What is EOS – The Definitive Guide

EOS logo

At a glance

 
Launch dateJanuary 31, 2018 (Alpha Release)
IndustryBlockchain / Infrastructure
Ticker symbolEOS
MineableNo
Total Coins900,000,000
Programming LanguageC++
WebsiteEOS
White paperWhitepaper
TwitterLink

The evolution of cryptocurrency has given rise to several different technologies, including advancements in blockchain technology. EOS attempts to use blockchain technology in a new way that allows for better computer application management. This guide should help explain what EOS is, and how it may be applied and valued in the future.

What is EOS?

EOS is basically a giant decentralized operating system built on blockchain technology. It is intended to bring cryptocurrency level security, ease of use, ease of development and scalability to decentralized apps that handle thousands of processes a second.

The EOS network will have the capability to support commercial-scale applications by enabling vertical and horizontal scaling as well as providing all the functionality a developer would need (including databases, authentication, communication with the internet) to make great apps.

Use of coins

EOS coins are the currency of the network. The coin is a badge of permission, allowing one access to the network to either build applications on it or rent data and space to others. These coins enable Delegated Proof of Stake security and acts as a claim on server resources. It is important to note that, unlike Ethereum, EOS developers will not spend to use the network’s resources, rather they just need to prove they hold them. This is a big selling point of EOS.

Modern blockchain technology’s most basic functions is to securely approve and record peer to peer transactions. But approval is required from multiple points in the blockchain, and if any point is missing, the transaction may not be approved. This limits the number of applications that can be approved of per second, a problem many other blockchain networks, like Ethereum and Bitcoin, are facing. EOS presents a fix for this as well as several other useful features.

The intention of EOS is to form a network where peer to peer voting approves transactions, and inactive voters are replaced at regular intervals, so the completion of blockchain approvals is sped up considerably. This will allow EOS to be used as a reliable decentralized system for applications like Facebook or Amazon.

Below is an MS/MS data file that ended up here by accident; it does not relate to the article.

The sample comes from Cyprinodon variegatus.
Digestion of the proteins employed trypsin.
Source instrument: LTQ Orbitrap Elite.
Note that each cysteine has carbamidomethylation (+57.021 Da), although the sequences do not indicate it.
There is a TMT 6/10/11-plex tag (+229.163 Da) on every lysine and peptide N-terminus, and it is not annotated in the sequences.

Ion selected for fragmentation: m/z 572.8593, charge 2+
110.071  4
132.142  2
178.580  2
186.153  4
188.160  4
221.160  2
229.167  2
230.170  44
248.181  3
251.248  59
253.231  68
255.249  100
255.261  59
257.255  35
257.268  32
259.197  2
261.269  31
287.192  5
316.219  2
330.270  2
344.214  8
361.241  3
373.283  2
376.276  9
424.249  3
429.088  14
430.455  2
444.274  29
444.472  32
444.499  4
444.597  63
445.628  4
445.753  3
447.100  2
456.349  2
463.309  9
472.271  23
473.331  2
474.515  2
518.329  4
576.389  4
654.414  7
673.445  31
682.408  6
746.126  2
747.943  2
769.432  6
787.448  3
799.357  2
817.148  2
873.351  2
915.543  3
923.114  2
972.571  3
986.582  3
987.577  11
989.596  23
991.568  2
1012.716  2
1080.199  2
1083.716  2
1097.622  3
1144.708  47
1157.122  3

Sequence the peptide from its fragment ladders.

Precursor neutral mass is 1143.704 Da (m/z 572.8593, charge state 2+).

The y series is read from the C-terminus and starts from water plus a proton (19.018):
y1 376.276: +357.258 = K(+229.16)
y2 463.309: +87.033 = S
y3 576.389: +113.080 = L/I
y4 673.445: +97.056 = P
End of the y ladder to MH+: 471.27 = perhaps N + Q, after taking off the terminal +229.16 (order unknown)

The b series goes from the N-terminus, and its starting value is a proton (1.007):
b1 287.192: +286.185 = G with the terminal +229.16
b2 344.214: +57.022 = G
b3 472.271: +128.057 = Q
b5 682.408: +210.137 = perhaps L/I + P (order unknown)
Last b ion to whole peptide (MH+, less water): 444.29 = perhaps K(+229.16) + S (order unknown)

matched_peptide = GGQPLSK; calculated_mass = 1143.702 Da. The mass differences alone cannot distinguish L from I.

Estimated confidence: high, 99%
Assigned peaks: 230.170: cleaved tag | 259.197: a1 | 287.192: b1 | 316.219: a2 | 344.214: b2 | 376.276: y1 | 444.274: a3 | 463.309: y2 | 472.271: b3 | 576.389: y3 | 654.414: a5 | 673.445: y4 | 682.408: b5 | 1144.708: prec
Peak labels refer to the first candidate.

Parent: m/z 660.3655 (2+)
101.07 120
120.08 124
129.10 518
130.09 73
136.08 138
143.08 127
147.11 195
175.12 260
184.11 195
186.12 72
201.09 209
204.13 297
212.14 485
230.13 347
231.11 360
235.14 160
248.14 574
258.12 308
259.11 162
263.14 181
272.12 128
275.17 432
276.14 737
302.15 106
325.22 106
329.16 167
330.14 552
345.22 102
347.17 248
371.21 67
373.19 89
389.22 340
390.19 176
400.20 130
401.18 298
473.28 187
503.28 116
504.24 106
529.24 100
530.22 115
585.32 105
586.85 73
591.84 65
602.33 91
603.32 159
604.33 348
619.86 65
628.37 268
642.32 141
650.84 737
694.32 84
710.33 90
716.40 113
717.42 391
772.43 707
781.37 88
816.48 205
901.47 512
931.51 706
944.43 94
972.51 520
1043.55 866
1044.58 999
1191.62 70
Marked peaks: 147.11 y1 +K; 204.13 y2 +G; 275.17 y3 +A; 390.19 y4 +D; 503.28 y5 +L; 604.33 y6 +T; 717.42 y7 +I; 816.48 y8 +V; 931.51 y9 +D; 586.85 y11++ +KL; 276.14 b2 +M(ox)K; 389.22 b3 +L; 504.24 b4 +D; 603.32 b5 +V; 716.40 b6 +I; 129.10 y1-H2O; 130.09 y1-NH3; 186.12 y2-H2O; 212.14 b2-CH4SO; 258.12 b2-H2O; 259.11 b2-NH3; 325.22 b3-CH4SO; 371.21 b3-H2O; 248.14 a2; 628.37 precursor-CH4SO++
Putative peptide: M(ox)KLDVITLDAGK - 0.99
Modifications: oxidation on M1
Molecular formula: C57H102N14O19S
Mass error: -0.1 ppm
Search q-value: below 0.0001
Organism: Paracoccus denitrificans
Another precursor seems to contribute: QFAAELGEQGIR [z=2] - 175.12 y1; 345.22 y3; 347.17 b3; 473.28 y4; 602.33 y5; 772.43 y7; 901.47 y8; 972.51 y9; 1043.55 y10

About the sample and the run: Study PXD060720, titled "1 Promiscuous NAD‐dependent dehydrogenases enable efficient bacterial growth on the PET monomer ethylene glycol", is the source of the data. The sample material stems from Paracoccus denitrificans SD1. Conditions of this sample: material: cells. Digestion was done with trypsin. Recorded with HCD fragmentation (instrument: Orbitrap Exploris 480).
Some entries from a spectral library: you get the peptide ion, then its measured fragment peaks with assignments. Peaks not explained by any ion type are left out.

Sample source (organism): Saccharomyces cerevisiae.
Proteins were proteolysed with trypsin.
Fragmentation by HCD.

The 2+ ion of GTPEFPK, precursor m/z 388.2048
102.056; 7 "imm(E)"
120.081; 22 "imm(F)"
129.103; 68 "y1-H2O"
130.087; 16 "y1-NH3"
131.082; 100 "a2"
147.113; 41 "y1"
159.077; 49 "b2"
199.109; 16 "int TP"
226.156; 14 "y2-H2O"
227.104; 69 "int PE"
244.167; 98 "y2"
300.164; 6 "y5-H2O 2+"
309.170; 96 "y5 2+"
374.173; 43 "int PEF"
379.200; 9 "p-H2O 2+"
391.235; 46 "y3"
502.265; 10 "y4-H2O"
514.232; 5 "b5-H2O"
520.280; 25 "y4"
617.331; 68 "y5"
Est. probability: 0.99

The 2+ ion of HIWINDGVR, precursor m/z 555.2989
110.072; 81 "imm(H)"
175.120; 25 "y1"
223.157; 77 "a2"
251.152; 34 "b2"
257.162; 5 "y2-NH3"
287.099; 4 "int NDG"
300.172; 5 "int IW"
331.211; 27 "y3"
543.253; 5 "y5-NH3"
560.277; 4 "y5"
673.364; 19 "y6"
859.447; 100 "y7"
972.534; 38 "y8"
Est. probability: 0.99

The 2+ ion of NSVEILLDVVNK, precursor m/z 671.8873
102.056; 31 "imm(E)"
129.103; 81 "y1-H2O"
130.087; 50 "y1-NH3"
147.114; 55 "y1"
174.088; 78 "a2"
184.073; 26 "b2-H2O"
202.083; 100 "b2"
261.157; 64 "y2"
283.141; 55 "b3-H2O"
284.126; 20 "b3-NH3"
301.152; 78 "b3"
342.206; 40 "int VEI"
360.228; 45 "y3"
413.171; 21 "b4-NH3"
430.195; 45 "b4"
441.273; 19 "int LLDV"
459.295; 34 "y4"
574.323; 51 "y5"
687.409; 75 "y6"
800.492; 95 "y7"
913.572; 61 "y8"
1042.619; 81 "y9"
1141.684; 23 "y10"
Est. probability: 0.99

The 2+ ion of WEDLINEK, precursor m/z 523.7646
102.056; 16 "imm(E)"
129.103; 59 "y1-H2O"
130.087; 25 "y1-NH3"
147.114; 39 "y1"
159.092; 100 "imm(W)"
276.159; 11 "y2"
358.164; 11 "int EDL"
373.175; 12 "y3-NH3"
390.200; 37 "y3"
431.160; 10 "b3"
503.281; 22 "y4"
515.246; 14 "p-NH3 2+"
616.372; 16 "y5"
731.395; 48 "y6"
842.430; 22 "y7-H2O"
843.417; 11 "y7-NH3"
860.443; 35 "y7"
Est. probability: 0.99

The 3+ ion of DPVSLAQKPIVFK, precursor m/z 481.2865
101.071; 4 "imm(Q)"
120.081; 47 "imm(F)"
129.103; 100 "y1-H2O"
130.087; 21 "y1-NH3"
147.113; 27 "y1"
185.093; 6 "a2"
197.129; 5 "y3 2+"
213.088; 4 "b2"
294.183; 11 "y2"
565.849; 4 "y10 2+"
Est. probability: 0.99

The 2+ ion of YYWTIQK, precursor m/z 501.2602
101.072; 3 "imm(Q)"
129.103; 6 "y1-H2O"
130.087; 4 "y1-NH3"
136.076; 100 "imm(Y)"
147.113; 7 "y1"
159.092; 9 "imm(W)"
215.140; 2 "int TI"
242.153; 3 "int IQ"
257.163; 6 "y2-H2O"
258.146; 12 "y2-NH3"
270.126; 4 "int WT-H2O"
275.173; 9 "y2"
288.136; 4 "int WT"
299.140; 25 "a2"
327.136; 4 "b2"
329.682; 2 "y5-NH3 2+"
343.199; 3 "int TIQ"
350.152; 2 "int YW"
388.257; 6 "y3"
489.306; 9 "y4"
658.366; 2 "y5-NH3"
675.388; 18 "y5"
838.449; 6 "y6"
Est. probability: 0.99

Coin details

EOS coin’s market cap as of this article’s writing is $11 Billion US dollars. At its initial release in July 2017, the value was worth $656 million US dollars. Distribution and increase of the maximum number of coins are managed at regular intervals, with 883 million coins in current circulation. The total number of coins is currently 900,000,000.

EOS is listed on major coin exchanges, including Binance and Bitfinex. EOS was created by a business known as block.one, which operates from the Cayman Islands. They are currently in possession of 100,000,000 coins, or roughly 10% of the maximum supply. There are no plans to exceed the coin maximum.

Who created it

EOS founder Dan Larimer
Dan Larimer – CTO of EOS

EOS was founded based on a white paper released in 2017. Block.one worked on the development of the system with Daniel Larimer as the Chief Technology Officer. 200,000,000 coins were distributed during a five-day period in June 2017. And in a novel way of conducting an ICO, they sold 700,000,000 coins which were evenly distributed over 350 consecutive 24-hour periods, starting on July 1, 2017. Finally, 100,000,000 coins will be reserved for the use of block.one itself.

Funding

The founders developed a plan to receive funding through a unique ICO (Initial Coin Offering). The total period of distribution lasted roughly one year, with 200,000,000 coins offered in the first five-day period. 7,000,000 coins were evenly distributed after that over a 350-day period, with the secularization of purchases meant to allow for adaptable costs and demand that could change to meet investor interest or lack thereof. The last 100,000,000 coins were purchased in reserve by block.one itself to maintain access and control over the entire system.